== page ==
Investigators should be prepared to supply data and computer code as part of the review process for proposals to use omics tests in clinical trials. It is highly recommended that investigators follow reproducible research practices so that they will be able to supply the needed information quickly and easily for verification of the validation of the test and its locked-down form. Readers are referred to the companion publication2 for further discussion of recommended reproducible research practices.

Clinical trial design

A clinical trial for definitive evaluation of an omics test should be conducted using the same rigorous standards expected for clinical trials evaluating experimental therapies. In some circumstances, high-level evidence can be obtained by use of specimens from an already-completed clinical trial11. Accepted standards for good clinical practice must be followed12,13, including development of a formal protocol with clearly stated objectives and eligibility criteria, an informatics plan for management of clinical and omics data, a pre-specified study design14 and statistical analysis plan, complete specification of the omics test, and justification for equipoise for any treatment randomizations (if the trial is conducted prospectively). The study team must include individuals with appropriate expertise to assume responsibility for the clinical, laboratory, pathology, bioinformatics, data management and statistical aspects of the study.

Ethical, legal and regulatory issues

Numerous ethical, legal and regulatory issues must be addressed in the course of developing an omics test for clinical use. Research involving human subjects, which includes retrospective use of specimens from living subjects, requires that adequate protection is in place to ensure the safety of patients and the privacy and confidentiality of patient information15. Ensuring appropriate protections has become more challenging as omics technologies make it possible to provide detailed genetic characterizations of individuals and much research data are made publicly available. Informed consent documents for a clinical trial using an omics test to guide patient management must accurately describe any potential risks from participation in a study and all potential conflicts of interest on the part of study investigators or sponsoring institutions. Laboratory tests must be conducted in environments that meet Clinical Laboratory Improvement Amendments certification requirements if the results will be reported to the patient or the patient’s physician16. Responsible parties at participating institutions (for example, institutional review boards, protocol review committees), trial sponsors (for example, the NCI, universities, companies), and the US Food and Drug Administration (FDA) (for example, for Investigational Device Exemption (IDE)17 or Investigational New Drug18 applications) must be fully informed of study details and approve the study before it proceeds.

If the omics assay to be used in a clinical trial could be considered a significant-risk assay, including—but not limited to—one used to choose among treatments, investigators must consult with the FDA to determine whether an IDE from the Center for Devices and Radiologic Health, or a similar evaluation carried out through the Investigational New Drug process, is required. The complexities of omics-based tests, together with the FDA’s evolving view of regulatory enforcement discretion for these tests, make it important to have early communications with the FDA. Investigators may find it helpful to discuss the trial formally with the FDA in a pre-submission process if they are not familiar with IDE requirements19.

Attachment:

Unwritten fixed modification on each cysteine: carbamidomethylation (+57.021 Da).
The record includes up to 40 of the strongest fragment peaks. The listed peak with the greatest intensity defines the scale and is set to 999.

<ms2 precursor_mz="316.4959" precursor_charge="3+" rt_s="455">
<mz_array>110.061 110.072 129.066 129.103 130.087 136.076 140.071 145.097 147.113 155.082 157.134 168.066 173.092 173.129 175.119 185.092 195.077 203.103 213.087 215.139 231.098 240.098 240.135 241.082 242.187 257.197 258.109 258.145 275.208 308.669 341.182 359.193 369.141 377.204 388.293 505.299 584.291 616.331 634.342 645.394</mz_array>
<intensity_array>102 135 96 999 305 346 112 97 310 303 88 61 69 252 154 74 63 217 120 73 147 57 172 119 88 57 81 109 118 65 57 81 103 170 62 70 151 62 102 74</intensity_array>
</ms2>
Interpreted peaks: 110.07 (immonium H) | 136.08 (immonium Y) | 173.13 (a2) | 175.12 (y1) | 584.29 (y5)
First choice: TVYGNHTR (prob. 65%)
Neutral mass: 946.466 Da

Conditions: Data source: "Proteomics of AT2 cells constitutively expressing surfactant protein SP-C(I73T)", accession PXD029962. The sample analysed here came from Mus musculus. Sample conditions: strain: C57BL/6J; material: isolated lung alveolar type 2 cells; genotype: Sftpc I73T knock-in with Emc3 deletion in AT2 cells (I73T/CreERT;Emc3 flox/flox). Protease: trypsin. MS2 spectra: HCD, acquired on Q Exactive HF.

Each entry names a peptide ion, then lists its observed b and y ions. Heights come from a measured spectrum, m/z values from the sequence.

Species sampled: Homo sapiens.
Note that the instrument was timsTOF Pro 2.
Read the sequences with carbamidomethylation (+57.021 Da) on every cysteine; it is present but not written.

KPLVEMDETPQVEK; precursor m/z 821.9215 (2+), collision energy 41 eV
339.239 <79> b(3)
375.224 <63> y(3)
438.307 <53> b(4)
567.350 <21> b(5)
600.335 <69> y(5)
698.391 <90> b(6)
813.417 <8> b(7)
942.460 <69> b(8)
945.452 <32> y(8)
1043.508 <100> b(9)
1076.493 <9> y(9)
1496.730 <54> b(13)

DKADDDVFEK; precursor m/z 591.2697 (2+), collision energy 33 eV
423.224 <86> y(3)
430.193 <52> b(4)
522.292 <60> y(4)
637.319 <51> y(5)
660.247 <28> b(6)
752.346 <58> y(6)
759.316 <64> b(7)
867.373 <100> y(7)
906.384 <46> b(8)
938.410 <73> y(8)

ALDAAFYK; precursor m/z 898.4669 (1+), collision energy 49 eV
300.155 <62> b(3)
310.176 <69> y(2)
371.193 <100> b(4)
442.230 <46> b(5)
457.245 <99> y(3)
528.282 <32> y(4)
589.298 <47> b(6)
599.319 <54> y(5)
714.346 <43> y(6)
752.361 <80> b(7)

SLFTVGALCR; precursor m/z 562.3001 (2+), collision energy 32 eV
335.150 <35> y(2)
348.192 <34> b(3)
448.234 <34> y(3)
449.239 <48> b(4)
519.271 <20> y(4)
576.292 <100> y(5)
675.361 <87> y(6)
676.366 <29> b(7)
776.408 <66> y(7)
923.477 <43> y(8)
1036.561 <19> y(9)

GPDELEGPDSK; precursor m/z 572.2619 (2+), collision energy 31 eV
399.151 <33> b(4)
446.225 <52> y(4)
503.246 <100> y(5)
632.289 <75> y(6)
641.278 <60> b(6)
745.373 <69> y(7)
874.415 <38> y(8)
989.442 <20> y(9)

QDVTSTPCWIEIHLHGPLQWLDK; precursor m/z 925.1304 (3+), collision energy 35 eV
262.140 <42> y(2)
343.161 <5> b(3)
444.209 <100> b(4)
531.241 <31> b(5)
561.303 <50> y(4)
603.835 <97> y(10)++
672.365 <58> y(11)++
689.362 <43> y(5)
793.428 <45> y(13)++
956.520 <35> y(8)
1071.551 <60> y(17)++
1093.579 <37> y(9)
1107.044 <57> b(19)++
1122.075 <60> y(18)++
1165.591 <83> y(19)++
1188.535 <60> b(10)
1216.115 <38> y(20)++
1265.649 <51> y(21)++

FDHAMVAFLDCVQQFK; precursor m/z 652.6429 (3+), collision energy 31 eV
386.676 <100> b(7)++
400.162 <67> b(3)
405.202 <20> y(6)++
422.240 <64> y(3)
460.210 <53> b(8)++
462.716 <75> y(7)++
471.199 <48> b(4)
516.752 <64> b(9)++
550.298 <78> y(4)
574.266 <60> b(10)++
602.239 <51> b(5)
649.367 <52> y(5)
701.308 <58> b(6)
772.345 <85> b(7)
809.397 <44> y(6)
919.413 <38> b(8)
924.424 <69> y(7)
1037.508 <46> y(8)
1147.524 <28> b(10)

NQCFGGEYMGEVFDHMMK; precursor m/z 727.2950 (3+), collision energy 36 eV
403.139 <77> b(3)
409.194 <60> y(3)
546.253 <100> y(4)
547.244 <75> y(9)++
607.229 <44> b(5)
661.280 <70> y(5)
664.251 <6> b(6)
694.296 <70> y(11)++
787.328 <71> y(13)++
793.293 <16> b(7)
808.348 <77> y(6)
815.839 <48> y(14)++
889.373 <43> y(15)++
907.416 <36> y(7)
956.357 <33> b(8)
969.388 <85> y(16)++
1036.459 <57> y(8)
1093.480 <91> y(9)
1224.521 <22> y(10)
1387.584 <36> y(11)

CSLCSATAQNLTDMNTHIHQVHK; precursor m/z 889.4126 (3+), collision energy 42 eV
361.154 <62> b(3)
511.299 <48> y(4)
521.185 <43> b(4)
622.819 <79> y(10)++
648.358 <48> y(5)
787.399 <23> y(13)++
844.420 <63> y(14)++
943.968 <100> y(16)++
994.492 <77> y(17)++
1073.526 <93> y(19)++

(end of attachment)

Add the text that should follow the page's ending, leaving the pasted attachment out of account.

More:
Intellectual property issues may apply to the use of the specimens, biomarkers, assays, and computer software used for calculation of the predictor. Intellectual property rights should be documented and respected by all parties involved. Potential conflicts of interest of study investigators must be disclosed and managed.


Evaluation of the readiness of an omics test to be used for clinical care requires careful consideration of the body of evidence supporting the test’s analytical and clinical validity and potential clinical utility, as well as an understanding of ethical, legal and regulatory issues. Funding bodies and journals are encouraged to consider using the checklist as an evaluation guide in their review processes. The NCI plans to use the checklist presented here to evaluate proposals for the use of omics tests in clinical trials where the test will be used to guide patient care. Although it is not expected that exploratory studies using omics assays or studies aiming to develop omics tests will meet all of the checklist criteria, the checklist does provide a convenient framework by which to assess the stage of development of an omics test and the strength and quality of the accumulated evidence. Several of the checklist criteria (those that are not specific to the development of models from high-dimensional data) also apply to studies of single biomarkers, or limited panels of biomarkers, measured by a variety of conventional assay methods. The checklist may, therefore, serve as a useful reference in a variety of review settings.

It is hoped that this 30-point checklist will guide investigators towards the use of best practices in omics test development, help them to more reliably evaluate the quality of evidence in support of omics tests, and assist them in planning appropriately for the clinical use of omics predictors. The ultimate goal is to develop a more efficient, reliable and transparent process to move omics assays from promising research results to clinically useful tests that improve patient care and outcome.